A: One of the biggest challenges for us is that as a volunteer-based organization, people have varying amounts of time to contribute, and the amount of time a person can offer is not proportionate to what they can bring to the organization. We consciously set the pace of our projects to allow people who have limited time to contribute, so that their voices are not minimized due to their other life circumstances.

 

Like many organizations, we have faced growing pains. New board members and volunteers bring new perspectives and ideas about the direction of the organization. Our strategy (which is currently in process) is to develop a clear understanding of the goals and objectives of the organization outside of the individuals who are involved, so that the organization remains sustainable in the future. We are starting an official volunteer program so that volunteers get training and opportunities to guide MUJER’s direction and programming in a formal way.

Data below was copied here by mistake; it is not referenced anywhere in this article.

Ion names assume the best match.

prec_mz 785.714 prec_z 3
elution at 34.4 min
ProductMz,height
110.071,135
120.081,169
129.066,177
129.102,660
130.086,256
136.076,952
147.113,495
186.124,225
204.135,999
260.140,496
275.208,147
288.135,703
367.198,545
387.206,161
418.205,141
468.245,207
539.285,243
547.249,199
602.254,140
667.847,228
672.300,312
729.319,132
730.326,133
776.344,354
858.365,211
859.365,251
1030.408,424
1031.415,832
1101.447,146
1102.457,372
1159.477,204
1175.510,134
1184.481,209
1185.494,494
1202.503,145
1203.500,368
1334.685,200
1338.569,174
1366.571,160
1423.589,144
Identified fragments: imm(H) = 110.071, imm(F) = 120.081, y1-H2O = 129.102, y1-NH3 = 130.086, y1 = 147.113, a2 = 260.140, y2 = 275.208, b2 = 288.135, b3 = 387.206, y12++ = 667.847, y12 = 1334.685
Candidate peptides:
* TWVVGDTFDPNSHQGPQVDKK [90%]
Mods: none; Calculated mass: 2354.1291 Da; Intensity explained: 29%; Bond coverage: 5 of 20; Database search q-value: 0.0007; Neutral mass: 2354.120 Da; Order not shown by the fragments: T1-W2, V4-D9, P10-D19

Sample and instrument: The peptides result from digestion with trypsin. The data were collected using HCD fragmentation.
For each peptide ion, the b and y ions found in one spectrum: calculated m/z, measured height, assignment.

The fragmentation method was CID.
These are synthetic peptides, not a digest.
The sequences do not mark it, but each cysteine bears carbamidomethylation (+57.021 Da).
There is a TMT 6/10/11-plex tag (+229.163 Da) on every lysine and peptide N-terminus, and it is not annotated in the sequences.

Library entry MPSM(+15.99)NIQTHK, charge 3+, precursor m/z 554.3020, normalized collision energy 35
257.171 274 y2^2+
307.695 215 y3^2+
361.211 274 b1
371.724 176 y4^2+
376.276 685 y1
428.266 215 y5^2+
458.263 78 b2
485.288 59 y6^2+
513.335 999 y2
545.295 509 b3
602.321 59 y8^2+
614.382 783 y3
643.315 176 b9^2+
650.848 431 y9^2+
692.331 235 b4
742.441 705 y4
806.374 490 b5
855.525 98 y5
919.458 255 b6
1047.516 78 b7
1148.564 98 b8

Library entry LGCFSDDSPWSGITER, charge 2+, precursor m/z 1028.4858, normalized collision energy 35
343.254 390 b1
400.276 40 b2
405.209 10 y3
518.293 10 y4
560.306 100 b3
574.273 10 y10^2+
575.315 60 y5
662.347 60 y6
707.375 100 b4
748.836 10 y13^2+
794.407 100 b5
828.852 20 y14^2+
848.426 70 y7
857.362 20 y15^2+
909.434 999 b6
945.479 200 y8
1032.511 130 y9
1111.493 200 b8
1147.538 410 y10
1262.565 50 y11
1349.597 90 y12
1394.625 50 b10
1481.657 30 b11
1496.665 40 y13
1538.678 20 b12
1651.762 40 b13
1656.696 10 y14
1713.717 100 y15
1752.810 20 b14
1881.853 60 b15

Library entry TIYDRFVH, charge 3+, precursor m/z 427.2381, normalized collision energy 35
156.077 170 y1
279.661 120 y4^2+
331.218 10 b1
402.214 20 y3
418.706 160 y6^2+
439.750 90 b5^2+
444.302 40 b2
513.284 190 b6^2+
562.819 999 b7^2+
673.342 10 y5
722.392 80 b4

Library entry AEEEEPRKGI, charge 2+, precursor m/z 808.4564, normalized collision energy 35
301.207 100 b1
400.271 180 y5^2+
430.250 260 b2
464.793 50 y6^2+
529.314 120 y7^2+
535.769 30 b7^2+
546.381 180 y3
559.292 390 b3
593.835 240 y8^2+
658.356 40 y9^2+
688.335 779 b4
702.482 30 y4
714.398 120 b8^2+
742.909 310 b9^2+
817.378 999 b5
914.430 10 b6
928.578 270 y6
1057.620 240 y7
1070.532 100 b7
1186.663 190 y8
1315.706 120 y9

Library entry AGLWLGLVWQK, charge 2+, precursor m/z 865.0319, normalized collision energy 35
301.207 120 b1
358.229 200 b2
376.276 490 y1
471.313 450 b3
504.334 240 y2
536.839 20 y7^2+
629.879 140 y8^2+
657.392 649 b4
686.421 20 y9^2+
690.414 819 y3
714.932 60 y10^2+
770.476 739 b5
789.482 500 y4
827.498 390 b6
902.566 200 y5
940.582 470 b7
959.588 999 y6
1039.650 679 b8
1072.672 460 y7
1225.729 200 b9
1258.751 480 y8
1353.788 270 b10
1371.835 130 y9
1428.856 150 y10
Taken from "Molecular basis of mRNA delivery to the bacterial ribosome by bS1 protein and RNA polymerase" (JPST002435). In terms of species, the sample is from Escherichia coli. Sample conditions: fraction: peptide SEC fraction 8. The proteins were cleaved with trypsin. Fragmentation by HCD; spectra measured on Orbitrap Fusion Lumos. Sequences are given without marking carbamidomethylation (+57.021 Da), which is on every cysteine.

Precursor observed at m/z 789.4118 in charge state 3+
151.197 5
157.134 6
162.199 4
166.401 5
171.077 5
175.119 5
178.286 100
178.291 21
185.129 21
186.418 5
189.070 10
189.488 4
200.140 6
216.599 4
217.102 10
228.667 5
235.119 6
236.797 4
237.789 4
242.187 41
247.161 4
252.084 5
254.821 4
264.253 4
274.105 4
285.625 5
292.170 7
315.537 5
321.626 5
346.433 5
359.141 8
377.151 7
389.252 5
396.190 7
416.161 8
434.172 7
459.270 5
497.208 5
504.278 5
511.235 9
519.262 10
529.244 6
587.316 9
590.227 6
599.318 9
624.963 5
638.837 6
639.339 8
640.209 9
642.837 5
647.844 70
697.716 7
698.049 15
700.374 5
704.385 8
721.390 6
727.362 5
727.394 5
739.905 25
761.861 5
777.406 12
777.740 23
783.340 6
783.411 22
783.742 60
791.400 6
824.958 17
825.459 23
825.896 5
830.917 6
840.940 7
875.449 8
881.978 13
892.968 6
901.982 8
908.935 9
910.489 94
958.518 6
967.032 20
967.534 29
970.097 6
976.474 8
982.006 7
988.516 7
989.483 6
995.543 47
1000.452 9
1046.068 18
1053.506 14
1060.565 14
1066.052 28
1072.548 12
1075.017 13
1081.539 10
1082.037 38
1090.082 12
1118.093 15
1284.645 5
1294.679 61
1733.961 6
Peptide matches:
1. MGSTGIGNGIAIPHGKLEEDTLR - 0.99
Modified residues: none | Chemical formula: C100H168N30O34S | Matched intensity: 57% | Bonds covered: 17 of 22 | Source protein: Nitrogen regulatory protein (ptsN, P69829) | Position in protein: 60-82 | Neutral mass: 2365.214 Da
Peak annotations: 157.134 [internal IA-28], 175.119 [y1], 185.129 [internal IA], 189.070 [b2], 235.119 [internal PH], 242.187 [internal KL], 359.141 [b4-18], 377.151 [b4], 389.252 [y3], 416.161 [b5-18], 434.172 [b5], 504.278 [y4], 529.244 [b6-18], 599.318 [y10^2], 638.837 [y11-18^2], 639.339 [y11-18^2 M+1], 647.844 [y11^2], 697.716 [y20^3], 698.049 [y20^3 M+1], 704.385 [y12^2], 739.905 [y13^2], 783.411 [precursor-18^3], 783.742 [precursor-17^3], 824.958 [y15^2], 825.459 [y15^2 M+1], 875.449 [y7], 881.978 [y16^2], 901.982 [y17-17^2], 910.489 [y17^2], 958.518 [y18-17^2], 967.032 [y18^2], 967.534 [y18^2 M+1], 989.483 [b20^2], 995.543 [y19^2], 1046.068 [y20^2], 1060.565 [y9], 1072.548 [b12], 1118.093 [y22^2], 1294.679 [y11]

My advice is to show up to events that interest you with an open mind. There are so many groups organizing in this city, and they are mostly volunteer run and in need of passionate people! Volunteering is such a rewarding opportunity to learn and meet new lifetime friends. Everyone has something to contribute.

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WiTOPoli Weekly: Friday, September 5

A roundup of some of the latest news in women, Toronto, and/or politics this week. What stories did you read this week? Tell us in the comments.

  • Polls are showing that Olivia Chow has fallen to third place in the Toronto mayoral race, behind John Tory and Rob Ford. The Toronto Star argues that this may be due to the falling popularity of the NDP and the rise in Liberal support in Toronto. Although Chow has tried to make her campaign “free of party politics,” she will be hoping for a large NDP turnout on election day.